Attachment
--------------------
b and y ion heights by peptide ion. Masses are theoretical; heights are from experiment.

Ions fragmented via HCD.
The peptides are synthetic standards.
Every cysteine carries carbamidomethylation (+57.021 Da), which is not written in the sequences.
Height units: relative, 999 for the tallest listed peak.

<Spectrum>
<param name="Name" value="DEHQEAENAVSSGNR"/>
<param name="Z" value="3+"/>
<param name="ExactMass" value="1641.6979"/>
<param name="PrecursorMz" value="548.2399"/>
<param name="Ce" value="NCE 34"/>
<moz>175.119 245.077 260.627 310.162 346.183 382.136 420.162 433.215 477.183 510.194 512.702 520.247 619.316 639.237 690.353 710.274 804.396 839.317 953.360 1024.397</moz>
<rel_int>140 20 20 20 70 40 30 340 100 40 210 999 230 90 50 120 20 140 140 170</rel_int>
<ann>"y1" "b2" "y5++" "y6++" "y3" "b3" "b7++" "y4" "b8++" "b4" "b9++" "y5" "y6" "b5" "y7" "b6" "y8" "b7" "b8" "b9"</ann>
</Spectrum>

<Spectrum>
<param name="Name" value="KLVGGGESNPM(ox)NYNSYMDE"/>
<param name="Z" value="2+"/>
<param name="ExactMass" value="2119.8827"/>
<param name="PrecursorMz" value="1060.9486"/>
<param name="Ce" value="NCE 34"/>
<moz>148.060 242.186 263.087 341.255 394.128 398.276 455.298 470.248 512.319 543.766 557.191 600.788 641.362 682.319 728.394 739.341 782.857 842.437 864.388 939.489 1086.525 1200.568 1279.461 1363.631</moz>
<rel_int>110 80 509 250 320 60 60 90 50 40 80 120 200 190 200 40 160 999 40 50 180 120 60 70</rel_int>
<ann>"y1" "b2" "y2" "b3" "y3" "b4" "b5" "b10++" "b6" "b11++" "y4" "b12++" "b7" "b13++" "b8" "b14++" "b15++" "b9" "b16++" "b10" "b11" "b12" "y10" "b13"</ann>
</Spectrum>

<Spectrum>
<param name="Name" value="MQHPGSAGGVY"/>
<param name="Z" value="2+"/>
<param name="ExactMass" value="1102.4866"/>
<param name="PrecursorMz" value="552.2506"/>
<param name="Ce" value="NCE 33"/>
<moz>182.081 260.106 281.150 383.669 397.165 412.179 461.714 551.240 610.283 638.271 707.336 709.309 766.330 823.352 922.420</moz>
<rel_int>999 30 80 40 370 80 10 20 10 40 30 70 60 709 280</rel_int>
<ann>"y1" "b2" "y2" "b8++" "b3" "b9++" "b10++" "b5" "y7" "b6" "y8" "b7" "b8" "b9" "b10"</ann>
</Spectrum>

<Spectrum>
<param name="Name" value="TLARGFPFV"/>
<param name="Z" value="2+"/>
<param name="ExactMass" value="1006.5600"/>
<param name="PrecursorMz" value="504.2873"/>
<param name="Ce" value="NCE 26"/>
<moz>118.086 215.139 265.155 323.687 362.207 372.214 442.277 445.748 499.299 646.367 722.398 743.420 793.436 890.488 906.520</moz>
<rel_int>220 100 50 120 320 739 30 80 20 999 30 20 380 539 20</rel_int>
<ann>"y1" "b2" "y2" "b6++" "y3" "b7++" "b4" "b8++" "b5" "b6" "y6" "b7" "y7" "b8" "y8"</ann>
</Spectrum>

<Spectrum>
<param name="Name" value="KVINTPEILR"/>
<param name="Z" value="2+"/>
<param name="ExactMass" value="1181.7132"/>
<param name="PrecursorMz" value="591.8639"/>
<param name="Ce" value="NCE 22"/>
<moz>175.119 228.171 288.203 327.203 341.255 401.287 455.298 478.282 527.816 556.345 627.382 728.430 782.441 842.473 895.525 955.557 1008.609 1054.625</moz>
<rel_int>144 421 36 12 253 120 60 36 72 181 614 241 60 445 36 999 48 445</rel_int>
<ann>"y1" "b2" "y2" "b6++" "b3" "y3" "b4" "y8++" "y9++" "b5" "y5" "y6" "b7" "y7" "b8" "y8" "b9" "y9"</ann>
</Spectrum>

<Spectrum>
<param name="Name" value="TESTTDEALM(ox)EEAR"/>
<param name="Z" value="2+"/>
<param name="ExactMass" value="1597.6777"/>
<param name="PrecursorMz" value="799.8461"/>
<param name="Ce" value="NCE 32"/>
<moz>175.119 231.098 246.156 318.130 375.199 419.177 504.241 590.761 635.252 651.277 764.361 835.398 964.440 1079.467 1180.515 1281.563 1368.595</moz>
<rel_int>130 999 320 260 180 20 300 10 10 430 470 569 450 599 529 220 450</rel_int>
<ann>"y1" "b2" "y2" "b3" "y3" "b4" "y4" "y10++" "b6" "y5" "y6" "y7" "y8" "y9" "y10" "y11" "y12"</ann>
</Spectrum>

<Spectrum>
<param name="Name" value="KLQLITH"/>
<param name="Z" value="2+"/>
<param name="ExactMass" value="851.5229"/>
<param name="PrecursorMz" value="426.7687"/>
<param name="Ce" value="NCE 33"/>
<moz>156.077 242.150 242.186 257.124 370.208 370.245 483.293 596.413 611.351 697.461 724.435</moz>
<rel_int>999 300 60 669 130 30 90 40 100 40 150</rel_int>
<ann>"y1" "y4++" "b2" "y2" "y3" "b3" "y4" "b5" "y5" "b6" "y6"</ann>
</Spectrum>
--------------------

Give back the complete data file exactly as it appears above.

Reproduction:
b and y ion heights by peptide ion. Masses are theoretical; heights are from experiment.

Ions fragmented via HCD.
The peptides are synthetic standards.
Every cysteine carries carbamidomethylation (+57.021 Da), which is not written in the sequences.
Height units: relative, 999 for the tallest listed peak.

<Spectrum>
<param name="Name" value="DEHQEAENAVSSGNR"/>
<param name="Z" value="3+"/>
<param name="ExactMass" value="1641.6979"/>
<param name="PrecursorMz" value="548.2399"/>
<param name="Ce" value="NCE 34"/>
<moz>175.119 245.077 260.627 310.162 346.183 382.136 420.162 433.215 477.183 510.194 512.702 520.247 619.316 639.237 690.353 710.274 804.396 839.317 953.360 1024.397</moz>
<rel_int>140 20 20 20 70 40 30 340 100 40 210 999 230 90 50 120 20 140 140 170</rel_int>
<ann>"y1" "b2" "y5++" "y6++" "y3" "b3" "b7++" "y4" "b8++" "b4" "b9++" "y5" "y6" "b5" "y7" "b6" "y8" "b7" "b8" "b9"</ann>
</Spectrum>

<Spectrum>
<param name="Name" value="KLVGGGESNPM(ox)NYNSYMDE"/>
<param name="Z" value="2+"/>
<param name="ExactMass" value="2119.8827"/>
<param name="PrecursorMz" value="1060.9486"/>
<param name="Ce" value="NCE 34"/>
<moz>148.060 242.186 263.087 341.255 394.128 398.276 455.298 470.248 512.319 543.766 557.191 600.788 641.362 682.319 728.394 739.341 782.857 842.437 864.388 939.489 1086.525 1200.568 1279.461 1363.631</moz>
<rel_int>110 80 509 250 320 60 60 90 50 40 80 120 200 190 200 40 160 999 40 50 180 120 60 70</rel_int>
<ann>"y1" "b2" "y2" "b3" "y3" "b4" "b5" "b10++" "b6" "b11++" "y4" "b12++" "b7" "b13++" "b8" "b14++" "b15++" "b9" "b16++" "b10" "b11" "b12" "y10" "b13"</ann>
</Spectrum>

<Spectrum>
<param name="Name" value="MQHPGSAGGVY"/>
<param name="Z" value="2+"/>
<param name="ExactMass" value="1102.4866"/>
<param name="PrecursorMz" value="552.2506"/>
<param name="Ce" value="NCE 33"/>
<moz>182.081 260.106 281.150 383.669 397.165 412.179 461.714 551.240 610.283 638.271 707.336 709.309 766.330 823.352 922.420</moz>
<rel_int>999 30 80 40 370 80 10 20 10 40 30 70 60 709 280</rel_int>
<ann>"y1" "b2" "y2" "b8++" "b3" "b9++" "b10++" "b5" "y7" "b6" "y8" "b7" "b8" "b9" "b10"</ann>
</Spectrum>

<Spectrum>
<param name="Name" value="TLARGFPFV"/>
<param name="Z" value="2+"/>
<param name="ExactMass" value="1006.5600"/>
<param name="PrecursorMz" value="504.2873"/>
<param name="Ce" value="NCE 26"/>
<moz>118.086 215.139 265.155 323.687 362.207 372.214 442.277 445.748 499.299 646.367 722.398 743.420 793.436 890.488 906.520</moz>
<rel_int>220 100 50 120 320 739 30 80 20 999 30 20 380 539 20</rel_int>
<ann>"y1" "b2" "y2" "b6++" "y3" "b7++" "b4" "b8++" "b5" "b6" "y6" "b7" "y7" "b8" "y8"</ann>
</Spectrum>

<Spectrum>
<param name="Name" value="KVINTPEILR"/>
<param name="Z" value="2+"/>
<param name="ExactMass" value="1181.7132"/>
<param name="PrecursorMz" value="591.8639"/>
<param name="Ce" value="NCE 22"/>
<moz>175.119 228.171 288.203 327.203 341.255 401.287 455.298 478.282 527.816 556.345 627.382 728.430 782.441 842.473 895.525 955.557 1008.609 1054.625</moz>
<rel_int>144 421 36 12 253 120 60 36 72 181 614 241 60 445 36 999 48 445</rel_int>
<ann>"y1" "b2" "y2" "b6++" "b3" "y3" "b4" "y8++" "y9++" "b5" "y5" "y6" "b7" "y7" "b8" "y8" "b9" "y9"</ann>
</Spectrum>

<Spectrum>
<param name="Name" value="TESTTDEALM(ox)EEAR"/>
<param name="Z" value="2+"/>
<param name="ExactMass" value="1597.6777"/>
<param name="PrecursorMz" value="799.8461"/>
<param name="Ce" value="NCE 32"/>
<moz>175.119 231.098 246.156 318.130 375.199 419.177 504.241 590.761 635.252 651.277 764.361 835.398 964.440 1079.467 1180.515 1281.563 1368.595</moz>
<rel_int>130 999 320 260 180 20 300 10 10 430 470 569 450 599 529 220 450</rel_int>
<ann>"y1" "b2" "y2" "b3" "y3" "b4" "y4" "y10++" "b6" "y5" "y6" "y7" "y8" "y9" "y10" "y11" "y12"</ann>
</Spectrum>

<Spectrum>
<param name="Name" value="KLQLITH"/>
<param name="Z" value="2+"/>
<param name="ExactMass" value="851.5229"/>
<param name="PrecursorMz" value="426.7687"/>
<param name="Ce" value="NCE 33"/>
<moz>156.077 242.150 242.186 257.124 370.208 370.245 483.293 596.413 611.351 697.461 724.435</moz>
<rel_int>999 300 60 669 130 30 90 40 100 40 150</rel_int>
<ann>"y1" "y4++" "b2" "y2" "y3" "b3" "y4" "b5" "y5" "b6" "y6"</ann>
</Spectrum>